Today we take prescription frames for granted… when and how did people invent the so valuable for our vision impairment tool? It is said that even the Roman philosopher Seneca (4 BC – 65 AD) used a glass globe filled with water as a magnifying glass to read “all the books in Rome.” Later, in the 13th century, world-renowned Venetian glassblowers produced thick-glass “reading stones” set in a horn or wood frame that closely resemble today’s magnifying glasses.
Most historians believe that the first eyeglasses were made by craftsmen in Pisa (others claim Venice) around 1285-1289. They consisted of 2 round shaped glasses, framed with bone, metal or leather that can be well balanced on the nose bridge. The credit for this invention goes to the Italian Salvino d’Amarte. We find evidence in fine art, particularly in the work of Tommaso di Modena from 1352. His painting depicts monks reading/writing a manuscript. One of them is using magnifying glasses, but the other is wearing frames.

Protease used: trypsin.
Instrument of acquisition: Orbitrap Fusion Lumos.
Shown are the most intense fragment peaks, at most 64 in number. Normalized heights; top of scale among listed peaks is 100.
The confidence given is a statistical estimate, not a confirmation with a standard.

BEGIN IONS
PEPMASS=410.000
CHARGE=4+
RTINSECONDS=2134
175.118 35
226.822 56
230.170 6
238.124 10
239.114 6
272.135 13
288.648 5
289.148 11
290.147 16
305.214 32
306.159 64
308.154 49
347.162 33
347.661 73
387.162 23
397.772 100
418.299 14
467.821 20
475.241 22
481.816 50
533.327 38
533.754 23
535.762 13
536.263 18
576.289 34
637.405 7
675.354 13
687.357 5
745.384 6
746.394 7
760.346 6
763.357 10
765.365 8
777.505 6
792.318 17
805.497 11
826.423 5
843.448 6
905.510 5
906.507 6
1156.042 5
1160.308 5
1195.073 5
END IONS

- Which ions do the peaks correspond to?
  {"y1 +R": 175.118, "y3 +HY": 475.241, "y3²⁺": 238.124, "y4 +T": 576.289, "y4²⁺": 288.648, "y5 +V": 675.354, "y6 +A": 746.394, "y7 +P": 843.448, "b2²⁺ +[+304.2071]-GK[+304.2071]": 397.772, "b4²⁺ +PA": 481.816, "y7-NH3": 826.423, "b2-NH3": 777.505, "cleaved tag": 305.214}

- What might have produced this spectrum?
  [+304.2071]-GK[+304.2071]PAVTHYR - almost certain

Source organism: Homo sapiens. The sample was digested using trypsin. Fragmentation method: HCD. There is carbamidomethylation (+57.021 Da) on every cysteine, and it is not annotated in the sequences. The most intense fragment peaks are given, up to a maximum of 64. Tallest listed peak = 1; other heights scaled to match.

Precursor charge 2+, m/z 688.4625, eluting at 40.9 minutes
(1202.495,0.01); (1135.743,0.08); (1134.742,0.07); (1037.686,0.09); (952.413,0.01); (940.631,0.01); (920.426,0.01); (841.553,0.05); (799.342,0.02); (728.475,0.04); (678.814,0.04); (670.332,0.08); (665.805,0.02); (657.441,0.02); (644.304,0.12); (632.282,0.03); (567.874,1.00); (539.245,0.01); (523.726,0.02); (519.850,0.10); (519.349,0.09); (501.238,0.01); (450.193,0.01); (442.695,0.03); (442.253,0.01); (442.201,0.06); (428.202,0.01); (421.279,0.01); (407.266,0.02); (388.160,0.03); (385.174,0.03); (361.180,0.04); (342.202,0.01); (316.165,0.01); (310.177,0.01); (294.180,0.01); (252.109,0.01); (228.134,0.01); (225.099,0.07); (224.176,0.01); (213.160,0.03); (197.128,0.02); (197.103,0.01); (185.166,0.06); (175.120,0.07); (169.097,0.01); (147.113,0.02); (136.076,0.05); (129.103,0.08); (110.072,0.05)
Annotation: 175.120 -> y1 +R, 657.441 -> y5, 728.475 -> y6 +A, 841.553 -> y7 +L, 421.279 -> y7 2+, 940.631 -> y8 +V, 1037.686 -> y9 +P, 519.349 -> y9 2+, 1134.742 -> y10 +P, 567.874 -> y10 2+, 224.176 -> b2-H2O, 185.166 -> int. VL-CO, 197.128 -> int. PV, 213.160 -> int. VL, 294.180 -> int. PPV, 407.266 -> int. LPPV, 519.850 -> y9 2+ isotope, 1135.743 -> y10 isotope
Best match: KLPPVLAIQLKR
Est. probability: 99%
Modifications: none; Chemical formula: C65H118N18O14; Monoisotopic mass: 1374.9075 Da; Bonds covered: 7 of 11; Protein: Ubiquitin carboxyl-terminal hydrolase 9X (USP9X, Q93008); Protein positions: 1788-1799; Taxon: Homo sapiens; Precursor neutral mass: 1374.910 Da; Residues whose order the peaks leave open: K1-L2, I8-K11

It is argued that the first eyeglasses could only deal with myopia and visual impairment in older people. Short-sightedness wasn’t able to fix until the beginning of the 15th century. The first frame temples appeared in Spain at the beginning of the 17th century. They were silk ribbons tied to the frame of the glasses which were attached to the ears with a loop. Spanish and Italian merchants brought these temples to China, and the locals modified it by tying 2 small metal weights to the ends of the straps. Temples as we know them today were created in 1730 by the English optician Edward Scarlett.